A map of State Herbarium botanical regions of South Australia can be found here.

Any unknown or possible new state or regional weed records should be reported to Chris Brodie (08 8222 9468, 0437 825 685, chris.brodie@sa.gov.au).

Contributed by State Herbarium Weeds Botanist Chris Brodie.

Fruits of the sea

Sometimes, working with algae can be frustrating. Collections come in to the State Herbarium of South Australia from various sources – SA Water, Natural Resource Management groups and Marine Biosecurity, for example. Collecting algae for identification can be a bit of a lottery, however. If essential reproductive stages are missing, and these often can’t be seen by the unaided eye, algal workers at the Herbarium can only provisionally suggest names which is disappointing for both collectors and those attempting the identification. But then, if we are lucky, we can also get samples that are bountifully fruitful, literally smothered in remarkable, although often microscopic, reproductive organs.

Whole plant (left) of Heterosiphonia muelleri and magnified detail (right) of the fluffy appearance. Photo: Bob Baldock.

One such case came from 5 m deep at Cable Hut Bay, near Cape Spencer, southern Yorke Peninsula, collected by James Brook. The alga was dotted with products of sexual reproduction (cystocarps) looking like the fruits of terrestrial plants.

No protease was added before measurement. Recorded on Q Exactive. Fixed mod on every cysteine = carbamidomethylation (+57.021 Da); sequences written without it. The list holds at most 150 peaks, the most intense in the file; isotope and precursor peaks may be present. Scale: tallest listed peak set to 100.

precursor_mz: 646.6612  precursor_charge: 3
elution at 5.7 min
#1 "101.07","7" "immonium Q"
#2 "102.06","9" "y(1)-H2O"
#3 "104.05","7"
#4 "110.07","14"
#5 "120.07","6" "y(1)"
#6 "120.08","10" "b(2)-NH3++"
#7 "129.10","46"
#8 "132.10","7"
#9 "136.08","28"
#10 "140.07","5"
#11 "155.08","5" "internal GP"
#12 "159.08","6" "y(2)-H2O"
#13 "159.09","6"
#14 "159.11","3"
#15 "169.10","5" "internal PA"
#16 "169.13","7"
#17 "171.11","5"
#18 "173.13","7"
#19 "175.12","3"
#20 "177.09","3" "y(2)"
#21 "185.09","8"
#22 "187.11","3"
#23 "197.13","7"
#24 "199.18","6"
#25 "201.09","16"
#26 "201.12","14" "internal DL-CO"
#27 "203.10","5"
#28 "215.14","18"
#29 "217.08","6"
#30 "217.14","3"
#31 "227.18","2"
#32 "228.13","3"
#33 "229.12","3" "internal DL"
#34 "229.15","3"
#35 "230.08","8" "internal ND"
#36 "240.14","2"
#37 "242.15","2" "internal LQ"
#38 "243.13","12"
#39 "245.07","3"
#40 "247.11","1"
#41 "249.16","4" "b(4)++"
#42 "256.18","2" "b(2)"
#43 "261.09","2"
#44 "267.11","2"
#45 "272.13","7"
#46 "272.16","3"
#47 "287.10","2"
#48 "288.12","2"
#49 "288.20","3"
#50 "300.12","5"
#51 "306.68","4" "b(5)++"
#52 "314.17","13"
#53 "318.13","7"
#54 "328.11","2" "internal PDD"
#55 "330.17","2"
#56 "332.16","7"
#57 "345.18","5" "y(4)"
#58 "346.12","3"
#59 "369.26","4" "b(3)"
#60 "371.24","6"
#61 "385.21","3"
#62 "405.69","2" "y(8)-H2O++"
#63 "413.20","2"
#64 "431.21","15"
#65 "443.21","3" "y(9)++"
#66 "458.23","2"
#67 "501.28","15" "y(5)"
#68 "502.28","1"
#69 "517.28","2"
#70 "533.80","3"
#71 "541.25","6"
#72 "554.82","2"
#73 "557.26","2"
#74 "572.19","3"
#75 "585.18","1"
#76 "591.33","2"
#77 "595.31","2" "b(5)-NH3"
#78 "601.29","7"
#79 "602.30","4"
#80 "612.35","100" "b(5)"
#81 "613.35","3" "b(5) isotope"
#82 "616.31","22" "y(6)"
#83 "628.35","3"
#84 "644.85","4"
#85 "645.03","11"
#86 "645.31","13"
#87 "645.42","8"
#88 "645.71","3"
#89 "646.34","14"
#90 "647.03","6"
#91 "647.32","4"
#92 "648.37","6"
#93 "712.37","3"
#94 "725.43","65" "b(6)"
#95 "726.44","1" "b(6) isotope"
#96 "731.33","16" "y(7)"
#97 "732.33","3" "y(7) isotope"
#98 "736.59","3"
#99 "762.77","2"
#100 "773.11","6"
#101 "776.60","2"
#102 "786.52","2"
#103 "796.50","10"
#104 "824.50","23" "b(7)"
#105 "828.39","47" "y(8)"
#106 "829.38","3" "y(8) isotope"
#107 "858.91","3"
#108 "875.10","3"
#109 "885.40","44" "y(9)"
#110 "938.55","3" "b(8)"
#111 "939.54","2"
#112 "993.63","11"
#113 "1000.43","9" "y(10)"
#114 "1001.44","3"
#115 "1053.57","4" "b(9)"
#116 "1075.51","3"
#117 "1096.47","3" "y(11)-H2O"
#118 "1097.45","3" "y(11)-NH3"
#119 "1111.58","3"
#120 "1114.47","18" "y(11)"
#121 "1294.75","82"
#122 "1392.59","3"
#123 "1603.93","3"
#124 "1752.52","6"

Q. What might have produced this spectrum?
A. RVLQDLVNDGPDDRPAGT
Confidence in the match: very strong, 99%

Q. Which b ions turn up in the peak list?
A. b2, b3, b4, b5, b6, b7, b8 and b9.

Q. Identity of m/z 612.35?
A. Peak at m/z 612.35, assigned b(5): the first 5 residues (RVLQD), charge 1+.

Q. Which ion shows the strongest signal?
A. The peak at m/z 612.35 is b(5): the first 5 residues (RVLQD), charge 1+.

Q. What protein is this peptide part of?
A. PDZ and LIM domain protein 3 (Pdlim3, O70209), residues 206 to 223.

The alga was Heterosiphonia muelleri (Sonder) De Toni in the Dasyaceae, a family named from “dasya” (Greek) meaning “shaggy”, an appropriate description looking in detail at the fluffy branches of this species (see also the Algae Revealed key to common red algae of South Australia, part V, 2.3mb PDF).

Two magnifications of cystocarps, one on a denuded part of the plant, the other with cystocarps nestled amongst threads. Photo: Bob Baldock.

More remarkable than the mass of thin threads covering the plant were the bright orange to red-brown cystocarps. These were stalked, semi-transparent “flasks”, with elegant conical necks through which the spores (carpospores), clustered within, are released to germinate into the next stage of the algal life cycle, an asexual spore plant. Under the microscope they looked “good enough to eat”, but, unfortunately, would not have proved a sumptuous meal, even though numerous.

With such beautifully reproductive material, identification was practically ensured. A look through the microscope showed ranks of large cell alternating with small ones along main branches, characteristic of the family Dasyaceae.

All that remained was to section and stain blue one of the main branches (axes). A central large cell with a ring of 10 small ones, wrapped (corticated) with even smaller ones was present and clinched the identification.

Surface view of a main branch (left) and cross section (right) of the axis of Heterosiphonia muelleri, stained blue and viewed microscopically. Photo: Bob Baldock.

It’s always a pleasure to work with such material, and satisfying when we can be sure of an identification, and I hope this gives you insight into some of the tasks involved in working with algae at the Herbarium.

Contributed by State Herbarium Hon. Associate Bob Baldock.